- From ponds-on-wheels to the recycling of PoP idols, Ganesh visarjan is all set to be a more environmentally friendly affair for Mumbai this year.
It is a Ganesh Chaturthi like no other for Mumbai. For a city that usually follows the motto of ‘Go big or go home’ when it comes to its Ganpati celebrations, the scene is a lot more muted, thanks to the ongoing Covid-19 pandemic.
But while social distancing measures may have put a damper on large gatherings, smaller, more low-key celebrations are still taking place. Even the Lalbaugcha Raja, the most famous (and usually the largest) Ganpati of them all, is an understated affair in 2020.
Keeping in mind the situation, the Brihanmumbai Municipal Corporation (BMC) — the governing civic body of Mumbai — has put in place measures to ensure that the coronavirus doesn’t wreak more havoc than it already has. Incidentally, a lot of these measures are also going to give us possibly the most environmentally friendly Ganesh Chaturthi the city has ever seen.
“To begin with, we are urging citizens to carry out the visarjan within their own premises. For those whom this is not possible, we have introduced mobile ponds — trucks and tempos with fitted water tanks — that people can have at their doorstep by simply calling on the helpline number,” says Kiran Dighavkar, assistant municipal commissioner of G North Ward.
“The number of artificial ponds has also been increased this year. In just our ward, we have 12 available to the public,” he adds. This number stands at 200 ponds across the city, a huge jump from the 32 that were available in 2019. The creation of these ponds will ensure that a large majority of idols end up in the hands of the BMC as opposed to the sea, where they have been known to pollute the waters and damage the ecosystem. This pollution is caused by Plaster of Paris (PoP) idols, which take several months to break down, and nirmalya — offerings like flowers, fruits and incense sticks that accompany the idol.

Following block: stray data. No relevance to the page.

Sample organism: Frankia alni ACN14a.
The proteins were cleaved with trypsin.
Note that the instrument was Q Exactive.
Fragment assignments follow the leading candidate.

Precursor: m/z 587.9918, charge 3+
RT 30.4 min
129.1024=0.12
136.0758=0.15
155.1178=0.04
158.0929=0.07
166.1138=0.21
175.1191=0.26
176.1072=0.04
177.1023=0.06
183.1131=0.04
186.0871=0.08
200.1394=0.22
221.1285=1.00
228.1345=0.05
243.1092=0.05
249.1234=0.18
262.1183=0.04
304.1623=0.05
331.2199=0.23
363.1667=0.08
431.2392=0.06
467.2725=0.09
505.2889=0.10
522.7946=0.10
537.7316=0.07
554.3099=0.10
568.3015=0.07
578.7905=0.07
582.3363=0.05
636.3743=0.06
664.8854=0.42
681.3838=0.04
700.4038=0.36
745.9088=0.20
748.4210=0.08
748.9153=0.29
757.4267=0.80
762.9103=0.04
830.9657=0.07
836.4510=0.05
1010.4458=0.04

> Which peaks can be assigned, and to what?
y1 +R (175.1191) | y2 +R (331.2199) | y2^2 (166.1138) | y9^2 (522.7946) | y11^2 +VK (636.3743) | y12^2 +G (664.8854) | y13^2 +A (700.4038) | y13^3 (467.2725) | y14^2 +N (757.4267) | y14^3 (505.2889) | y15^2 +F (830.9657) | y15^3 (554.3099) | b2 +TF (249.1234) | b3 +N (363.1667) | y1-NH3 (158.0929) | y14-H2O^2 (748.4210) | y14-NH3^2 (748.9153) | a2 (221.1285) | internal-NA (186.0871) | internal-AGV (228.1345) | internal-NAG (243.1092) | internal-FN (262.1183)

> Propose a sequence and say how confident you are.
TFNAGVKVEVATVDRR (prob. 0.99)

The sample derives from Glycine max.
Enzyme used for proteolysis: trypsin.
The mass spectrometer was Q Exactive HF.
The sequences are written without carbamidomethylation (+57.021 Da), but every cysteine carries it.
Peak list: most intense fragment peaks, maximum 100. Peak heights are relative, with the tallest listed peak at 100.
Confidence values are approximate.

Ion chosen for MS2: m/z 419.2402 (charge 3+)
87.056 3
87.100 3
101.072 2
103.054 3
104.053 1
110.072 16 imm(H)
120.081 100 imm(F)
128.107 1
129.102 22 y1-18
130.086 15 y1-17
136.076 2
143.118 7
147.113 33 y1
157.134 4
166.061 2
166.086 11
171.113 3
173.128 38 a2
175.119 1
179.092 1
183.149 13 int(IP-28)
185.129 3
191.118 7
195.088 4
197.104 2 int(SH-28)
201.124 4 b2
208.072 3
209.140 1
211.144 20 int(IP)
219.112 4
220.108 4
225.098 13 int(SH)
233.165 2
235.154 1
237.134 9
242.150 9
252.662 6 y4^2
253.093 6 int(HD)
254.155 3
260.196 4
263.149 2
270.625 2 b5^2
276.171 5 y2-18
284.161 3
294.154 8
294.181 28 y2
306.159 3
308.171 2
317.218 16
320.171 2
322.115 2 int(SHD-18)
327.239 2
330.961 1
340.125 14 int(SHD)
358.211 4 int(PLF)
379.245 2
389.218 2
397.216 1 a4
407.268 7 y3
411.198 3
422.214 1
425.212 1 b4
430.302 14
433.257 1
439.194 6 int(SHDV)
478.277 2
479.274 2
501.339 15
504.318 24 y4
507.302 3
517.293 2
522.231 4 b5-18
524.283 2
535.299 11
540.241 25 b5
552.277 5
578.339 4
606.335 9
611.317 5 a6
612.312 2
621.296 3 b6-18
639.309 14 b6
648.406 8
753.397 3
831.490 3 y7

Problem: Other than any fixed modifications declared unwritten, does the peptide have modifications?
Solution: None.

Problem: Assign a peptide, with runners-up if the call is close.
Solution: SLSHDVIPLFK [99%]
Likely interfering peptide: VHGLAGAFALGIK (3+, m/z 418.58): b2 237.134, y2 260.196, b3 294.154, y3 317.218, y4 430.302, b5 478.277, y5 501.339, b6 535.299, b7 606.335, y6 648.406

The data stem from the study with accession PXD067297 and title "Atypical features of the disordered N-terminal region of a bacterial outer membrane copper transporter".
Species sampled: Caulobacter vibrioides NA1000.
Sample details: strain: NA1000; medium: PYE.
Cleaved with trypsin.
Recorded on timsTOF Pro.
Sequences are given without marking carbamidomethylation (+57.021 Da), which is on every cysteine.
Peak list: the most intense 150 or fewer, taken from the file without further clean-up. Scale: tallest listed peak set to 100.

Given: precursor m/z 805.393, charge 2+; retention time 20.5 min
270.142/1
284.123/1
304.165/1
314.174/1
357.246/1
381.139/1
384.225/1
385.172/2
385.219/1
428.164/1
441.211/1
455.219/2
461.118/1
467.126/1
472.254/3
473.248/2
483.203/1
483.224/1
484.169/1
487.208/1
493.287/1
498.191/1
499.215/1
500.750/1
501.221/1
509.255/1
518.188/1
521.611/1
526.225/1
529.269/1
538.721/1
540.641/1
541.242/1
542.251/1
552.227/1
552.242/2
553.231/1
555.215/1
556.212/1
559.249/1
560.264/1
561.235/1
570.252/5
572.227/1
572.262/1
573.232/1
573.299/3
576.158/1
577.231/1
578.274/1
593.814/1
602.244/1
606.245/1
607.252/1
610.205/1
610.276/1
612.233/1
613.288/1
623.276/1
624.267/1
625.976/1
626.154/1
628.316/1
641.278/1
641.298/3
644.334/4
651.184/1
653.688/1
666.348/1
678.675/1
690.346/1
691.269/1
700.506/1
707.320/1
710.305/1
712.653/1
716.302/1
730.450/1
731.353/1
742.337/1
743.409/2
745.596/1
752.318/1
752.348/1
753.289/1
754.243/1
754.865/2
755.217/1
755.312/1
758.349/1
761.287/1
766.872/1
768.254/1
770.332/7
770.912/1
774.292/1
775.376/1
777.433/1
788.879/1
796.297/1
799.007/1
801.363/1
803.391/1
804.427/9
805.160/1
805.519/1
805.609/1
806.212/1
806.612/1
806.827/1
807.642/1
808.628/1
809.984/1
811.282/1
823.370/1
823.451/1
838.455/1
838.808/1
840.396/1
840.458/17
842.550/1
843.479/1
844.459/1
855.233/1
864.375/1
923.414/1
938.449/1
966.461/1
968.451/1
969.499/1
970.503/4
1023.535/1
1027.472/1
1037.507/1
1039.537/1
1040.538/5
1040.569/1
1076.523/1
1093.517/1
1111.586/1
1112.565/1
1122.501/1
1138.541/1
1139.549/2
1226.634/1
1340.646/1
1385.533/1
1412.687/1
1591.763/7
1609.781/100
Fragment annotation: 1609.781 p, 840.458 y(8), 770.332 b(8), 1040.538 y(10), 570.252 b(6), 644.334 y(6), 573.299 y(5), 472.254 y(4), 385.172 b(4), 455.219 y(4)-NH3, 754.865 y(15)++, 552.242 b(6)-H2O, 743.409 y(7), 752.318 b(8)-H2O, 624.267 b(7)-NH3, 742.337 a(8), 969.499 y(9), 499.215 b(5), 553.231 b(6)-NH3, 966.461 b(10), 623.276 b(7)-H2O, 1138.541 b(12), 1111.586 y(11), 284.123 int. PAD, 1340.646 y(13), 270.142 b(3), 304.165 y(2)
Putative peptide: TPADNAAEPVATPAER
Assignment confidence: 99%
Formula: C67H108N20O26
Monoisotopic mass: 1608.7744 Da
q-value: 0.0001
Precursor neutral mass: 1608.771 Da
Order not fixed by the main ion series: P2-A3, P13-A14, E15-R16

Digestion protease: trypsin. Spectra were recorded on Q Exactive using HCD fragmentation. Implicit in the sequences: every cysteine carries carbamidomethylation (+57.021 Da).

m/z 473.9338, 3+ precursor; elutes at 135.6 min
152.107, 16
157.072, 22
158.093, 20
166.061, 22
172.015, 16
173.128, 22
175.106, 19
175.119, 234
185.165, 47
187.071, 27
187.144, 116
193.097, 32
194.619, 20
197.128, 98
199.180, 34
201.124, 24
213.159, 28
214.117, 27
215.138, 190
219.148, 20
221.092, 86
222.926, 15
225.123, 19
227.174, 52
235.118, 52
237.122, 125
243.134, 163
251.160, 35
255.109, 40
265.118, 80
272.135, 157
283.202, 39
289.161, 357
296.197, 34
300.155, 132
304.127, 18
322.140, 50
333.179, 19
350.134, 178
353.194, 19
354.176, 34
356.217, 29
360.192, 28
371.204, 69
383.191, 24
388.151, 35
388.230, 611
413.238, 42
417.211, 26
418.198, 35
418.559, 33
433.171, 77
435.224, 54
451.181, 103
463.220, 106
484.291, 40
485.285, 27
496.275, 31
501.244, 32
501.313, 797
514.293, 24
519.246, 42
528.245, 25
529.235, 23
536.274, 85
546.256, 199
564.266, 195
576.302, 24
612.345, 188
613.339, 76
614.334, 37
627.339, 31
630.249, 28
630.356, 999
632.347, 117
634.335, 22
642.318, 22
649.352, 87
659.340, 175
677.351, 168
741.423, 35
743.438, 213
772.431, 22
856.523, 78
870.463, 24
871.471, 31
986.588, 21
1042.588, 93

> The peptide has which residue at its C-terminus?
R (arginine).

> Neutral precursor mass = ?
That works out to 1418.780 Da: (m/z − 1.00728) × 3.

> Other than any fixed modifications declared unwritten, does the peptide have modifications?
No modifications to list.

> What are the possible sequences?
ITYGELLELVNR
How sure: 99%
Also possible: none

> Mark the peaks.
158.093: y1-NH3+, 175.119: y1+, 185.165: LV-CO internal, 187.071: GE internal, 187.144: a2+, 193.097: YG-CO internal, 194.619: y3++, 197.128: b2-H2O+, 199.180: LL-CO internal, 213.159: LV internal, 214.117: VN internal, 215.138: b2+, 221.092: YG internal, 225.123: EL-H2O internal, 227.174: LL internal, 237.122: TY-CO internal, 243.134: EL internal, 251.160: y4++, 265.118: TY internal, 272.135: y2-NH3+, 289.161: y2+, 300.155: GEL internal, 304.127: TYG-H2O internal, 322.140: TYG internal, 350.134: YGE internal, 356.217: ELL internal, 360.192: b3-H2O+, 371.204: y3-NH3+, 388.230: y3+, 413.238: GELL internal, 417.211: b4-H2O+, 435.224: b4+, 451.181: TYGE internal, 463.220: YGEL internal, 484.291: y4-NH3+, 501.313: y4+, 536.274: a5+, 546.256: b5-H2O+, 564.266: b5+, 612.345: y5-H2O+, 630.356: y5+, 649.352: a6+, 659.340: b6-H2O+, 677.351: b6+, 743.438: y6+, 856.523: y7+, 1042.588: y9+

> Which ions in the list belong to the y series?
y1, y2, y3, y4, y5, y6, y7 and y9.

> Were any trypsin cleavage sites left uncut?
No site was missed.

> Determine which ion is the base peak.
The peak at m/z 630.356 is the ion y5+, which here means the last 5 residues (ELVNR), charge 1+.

G North Ward comprises the areas of Dadar, Mahim and Dharavi, all of which usually see a large number of immersions. Dighavkar says that last year itself, over 18,000 idols arrived for visarjan in these three neighbourhoods, out of which they could locate and recycle only around 9,000. He shares that some of the idols that couldn’t be located would have been eco-friendly ones, but suspects that many PoP idols were simply lost to the sea.
“This time around, citizens will not be allowed to carry out immersions themselves. Whether it is by the sea or at an artificial pond, they will have to hand the idols over to the BMC volunteers. Additionally, this year, people have been instructed that strictly only the idol be brought to the immersion spot, and the nirmalya be left behind at home,” says Dighavkar.
While the BMC has urged citizens to use eco-friendly Ganesh idols, this year too, Dighavkar says the civic body has plans to recycle the PoP idols collected by them. The recycling technique involves treating the Plaster of Paris (which is nothing but a fancy name for calcium sulfate hemihydrate) with a ammonium bicarbonate solution, which disintegrates the material into non-toxic chemicals like ammonium sulphate and calcium bicarbonate. These chemicals can be used in the fertiliser and manufacturing industries, among others, thus ensuring that they find life beyond ending up as trash in our waters.
Shraddha Uchil is the consulting features editor at Ethico. After nearly a decade writing about food and culture for major publications, she has currently settled into her role as a new mum. Now, it’s time to consider how she can help preserve the world for generations to come.